• Prime Minister Zulfiqar Ali Bhutto awarded Nishan-e-Imtiaz (Military) to Shariff after he returned to Pakistan from India in March 1973.
  • In 1976, Shariff was given Tamgha-e-Sad Saala Jashan-e-Wiladat-e-Quaid-e-Azam by the Government of Pakistan.
  • Shariff received Hijri Tamgha in 1979 from the Pakistani government.

The UK Medals

  • For participating in the Second World War, Shariff received the 1939-1945 Star, Africa Star, Atlantic Star, War Medal 1939-1945, and India Service Medal 1939–1945.
  • In 1953, Shariff was awarded the Queen Elizabeth II Coronation Medal.

American Medal

  • The Government of the United States of America awarded Mohammad Shariff with The Legion of Merit (Degree of Commander).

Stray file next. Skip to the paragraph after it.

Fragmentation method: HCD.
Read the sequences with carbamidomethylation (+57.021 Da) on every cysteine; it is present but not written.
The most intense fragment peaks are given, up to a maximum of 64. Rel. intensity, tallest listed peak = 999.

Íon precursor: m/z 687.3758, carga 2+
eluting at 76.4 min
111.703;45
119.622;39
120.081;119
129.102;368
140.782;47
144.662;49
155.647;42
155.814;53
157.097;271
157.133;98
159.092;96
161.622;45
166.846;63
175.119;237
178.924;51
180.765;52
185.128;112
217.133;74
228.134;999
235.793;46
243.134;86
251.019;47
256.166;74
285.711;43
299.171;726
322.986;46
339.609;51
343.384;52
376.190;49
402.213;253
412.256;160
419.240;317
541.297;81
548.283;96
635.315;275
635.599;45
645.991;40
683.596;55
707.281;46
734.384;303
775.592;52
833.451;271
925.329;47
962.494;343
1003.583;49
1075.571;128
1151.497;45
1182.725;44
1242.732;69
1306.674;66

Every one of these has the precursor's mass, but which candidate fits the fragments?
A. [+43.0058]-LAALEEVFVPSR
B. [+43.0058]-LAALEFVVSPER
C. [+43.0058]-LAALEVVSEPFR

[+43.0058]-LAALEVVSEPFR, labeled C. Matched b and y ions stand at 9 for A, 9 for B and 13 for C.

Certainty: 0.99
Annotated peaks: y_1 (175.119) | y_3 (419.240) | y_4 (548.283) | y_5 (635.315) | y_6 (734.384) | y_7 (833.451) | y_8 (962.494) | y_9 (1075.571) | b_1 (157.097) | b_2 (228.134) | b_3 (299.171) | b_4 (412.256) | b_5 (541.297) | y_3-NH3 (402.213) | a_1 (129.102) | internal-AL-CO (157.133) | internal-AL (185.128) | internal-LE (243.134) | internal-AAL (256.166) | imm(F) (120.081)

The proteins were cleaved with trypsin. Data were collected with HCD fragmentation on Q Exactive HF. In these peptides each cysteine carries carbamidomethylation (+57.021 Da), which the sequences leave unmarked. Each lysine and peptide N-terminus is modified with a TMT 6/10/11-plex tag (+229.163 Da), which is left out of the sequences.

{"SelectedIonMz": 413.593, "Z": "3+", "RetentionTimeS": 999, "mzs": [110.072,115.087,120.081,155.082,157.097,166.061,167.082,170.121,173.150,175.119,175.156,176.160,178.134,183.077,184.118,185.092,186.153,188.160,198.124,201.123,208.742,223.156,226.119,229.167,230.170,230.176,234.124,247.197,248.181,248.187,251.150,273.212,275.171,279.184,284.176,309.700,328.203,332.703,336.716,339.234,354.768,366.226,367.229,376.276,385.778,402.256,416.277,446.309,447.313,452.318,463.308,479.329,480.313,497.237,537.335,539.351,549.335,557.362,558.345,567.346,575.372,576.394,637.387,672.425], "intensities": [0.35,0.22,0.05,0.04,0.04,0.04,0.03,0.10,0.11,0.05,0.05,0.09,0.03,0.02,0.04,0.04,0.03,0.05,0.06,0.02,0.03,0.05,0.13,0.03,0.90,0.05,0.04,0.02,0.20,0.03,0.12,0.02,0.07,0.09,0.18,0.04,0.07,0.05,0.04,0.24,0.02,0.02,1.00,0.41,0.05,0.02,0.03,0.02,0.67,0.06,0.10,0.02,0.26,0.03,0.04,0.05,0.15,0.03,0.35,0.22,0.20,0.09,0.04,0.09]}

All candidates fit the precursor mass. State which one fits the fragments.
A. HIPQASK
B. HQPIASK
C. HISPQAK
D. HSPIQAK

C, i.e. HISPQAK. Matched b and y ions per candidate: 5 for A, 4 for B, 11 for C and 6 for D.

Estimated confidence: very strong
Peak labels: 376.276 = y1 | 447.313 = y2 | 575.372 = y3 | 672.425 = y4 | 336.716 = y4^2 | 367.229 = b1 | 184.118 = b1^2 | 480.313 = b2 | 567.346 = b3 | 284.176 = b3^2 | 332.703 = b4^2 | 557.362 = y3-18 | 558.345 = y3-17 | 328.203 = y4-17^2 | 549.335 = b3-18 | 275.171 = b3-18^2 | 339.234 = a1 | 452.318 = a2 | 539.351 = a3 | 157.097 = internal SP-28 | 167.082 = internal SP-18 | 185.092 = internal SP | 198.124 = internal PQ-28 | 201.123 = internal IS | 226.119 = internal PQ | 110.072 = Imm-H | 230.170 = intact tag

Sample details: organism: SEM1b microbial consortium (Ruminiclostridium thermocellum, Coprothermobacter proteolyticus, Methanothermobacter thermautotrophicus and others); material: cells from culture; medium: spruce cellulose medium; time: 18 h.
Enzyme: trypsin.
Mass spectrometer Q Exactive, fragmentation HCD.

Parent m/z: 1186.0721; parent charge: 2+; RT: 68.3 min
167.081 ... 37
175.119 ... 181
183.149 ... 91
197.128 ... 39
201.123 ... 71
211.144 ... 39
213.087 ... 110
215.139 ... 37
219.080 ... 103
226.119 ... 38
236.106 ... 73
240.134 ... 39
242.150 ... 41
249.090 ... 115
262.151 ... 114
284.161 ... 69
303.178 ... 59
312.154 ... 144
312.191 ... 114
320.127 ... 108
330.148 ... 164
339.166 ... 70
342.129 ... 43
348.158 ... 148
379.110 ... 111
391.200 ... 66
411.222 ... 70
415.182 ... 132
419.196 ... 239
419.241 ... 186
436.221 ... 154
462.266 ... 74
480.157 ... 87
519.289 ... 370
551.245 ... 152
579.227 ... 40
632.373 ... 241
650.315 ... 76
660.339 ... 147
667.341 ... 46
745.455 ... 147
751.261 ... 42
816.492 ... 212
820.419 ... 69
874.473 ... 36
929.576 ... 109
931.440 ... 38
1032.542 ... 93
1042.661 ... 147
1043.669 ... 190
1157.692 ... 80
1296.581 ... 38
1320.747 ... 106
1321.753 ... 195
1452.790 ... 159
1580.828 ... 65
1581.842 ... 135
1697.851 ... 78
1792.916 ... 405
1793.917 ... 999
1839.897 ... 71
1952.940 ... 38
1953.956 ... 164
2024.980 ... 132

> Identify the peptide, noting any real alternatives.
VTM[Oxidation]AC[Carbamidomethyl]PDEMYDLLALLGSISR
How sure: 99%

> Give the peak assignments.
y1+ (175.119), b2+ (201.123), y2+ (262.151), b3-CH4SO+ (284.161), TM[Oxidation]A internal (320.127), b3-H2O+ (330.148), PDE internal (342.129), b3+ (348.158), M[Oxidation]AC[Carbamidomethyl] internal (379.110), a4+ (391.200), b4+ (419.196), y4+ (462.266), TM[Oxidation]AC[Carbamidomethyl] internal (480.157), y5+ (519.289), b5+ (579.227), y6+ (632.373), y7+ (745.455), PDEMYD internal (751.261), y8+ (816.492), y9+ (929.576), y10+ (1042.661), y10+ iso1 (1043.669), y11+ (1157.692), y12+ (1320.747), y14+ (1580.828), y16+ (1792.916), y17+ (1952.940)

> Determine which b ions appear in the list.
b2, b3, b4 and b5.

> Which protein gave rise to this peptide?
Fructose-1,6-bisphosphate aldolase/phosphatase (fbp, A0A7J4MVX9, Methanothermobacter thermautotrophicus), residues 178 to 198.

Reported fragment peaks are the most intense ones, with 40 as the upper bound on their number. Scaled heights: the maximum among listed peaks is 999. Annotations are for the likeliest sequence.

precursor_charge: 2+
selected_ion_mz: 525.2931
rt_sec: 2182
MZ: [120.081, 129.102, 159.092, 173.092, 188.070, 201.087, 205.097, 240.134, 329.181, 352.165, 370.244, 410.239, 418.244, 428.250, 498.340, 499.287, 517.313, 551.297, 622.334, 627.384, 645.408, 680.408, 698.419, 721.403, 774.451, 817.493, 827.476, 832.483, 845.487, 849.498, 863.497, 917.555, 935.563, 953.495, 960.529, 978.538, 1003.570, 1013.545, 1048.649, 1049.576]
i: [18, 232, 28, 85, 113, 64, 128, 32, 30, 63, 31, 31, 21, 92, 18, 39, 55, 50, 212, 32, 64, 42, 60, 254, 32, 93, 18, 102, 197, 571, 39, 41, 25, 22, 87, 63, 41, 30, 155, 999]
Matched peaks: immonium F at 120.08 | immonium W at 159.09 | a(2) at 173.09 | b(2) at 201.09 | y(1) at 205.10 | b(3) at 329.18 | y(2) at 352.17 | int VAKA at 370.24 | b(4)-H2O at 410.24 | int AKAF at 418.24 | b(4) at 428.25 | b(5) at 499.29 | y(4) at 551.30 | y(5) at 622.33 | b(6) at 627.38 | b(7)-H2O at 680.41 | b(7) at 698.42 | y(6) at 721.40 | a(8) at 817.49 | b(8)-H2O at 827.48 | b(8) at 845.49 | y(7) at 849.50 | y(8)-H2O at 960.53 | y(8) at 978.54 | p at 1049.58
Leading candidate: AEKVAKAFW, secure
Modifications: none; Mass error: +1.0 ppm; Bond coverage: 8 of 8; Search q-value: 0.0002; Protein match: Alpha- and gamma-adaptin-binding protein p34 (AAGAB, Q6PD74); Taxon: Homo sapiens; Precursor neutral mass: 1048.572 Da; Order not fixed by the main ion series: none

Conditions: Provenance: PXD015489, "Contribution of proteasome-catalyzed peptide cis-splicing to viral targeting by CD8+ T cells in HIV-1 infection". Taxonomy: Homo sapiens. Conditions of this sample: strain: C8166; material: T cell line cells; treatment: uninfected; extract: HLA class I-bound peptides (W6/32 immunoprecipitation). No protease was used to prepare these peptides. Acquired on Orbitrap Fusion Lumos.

On 27 April 2020, Mohammad Shariff died in Islamabad due to age-related causes at the age of 99. He was buried with full military honours. [5]The Express Tribune

Civilians and Armed Forces personnel offering Ṣalāt al-Janāzah at Admiral Mohammad Shariff's funeral

Civilians and Armed Forces personnel offering Ṣalāt al-Janāzah at Admiral Mohammad Shariff’s funeral


  • After Shariff surrendered the Eastern Naval Command of the Pakistan Navy to India, he handed over his TT-30 semi-automatic pistol to Vice-Admiral Nilakanta Krishnan. The pistol is showcased at the Indian Military Academy (IMA) in Dehradun in a covered glass.

    A photo of Admiral Shariff's TT pistol at the Indian Military Academy

    A photo of Admiral Shariff’s TT pistol at the Indian Military Academy

  • Mohammad Shariff often voiced his opinion in favour of making nuclear bombs in Pakistan to deter any aggression from India or the Soviet Union, which had invaded Afghanistan in 1979.
  • After retiring from the navy, Mohammad Shariff became the President of the Elaf Club of Pakistan, an Islamabad-based political and military think tank.
  • In 2010, Admiral Mohammad Shariff authored a book titled Admiral’s Diary: Battling Through Stormy Sea Life for Decades.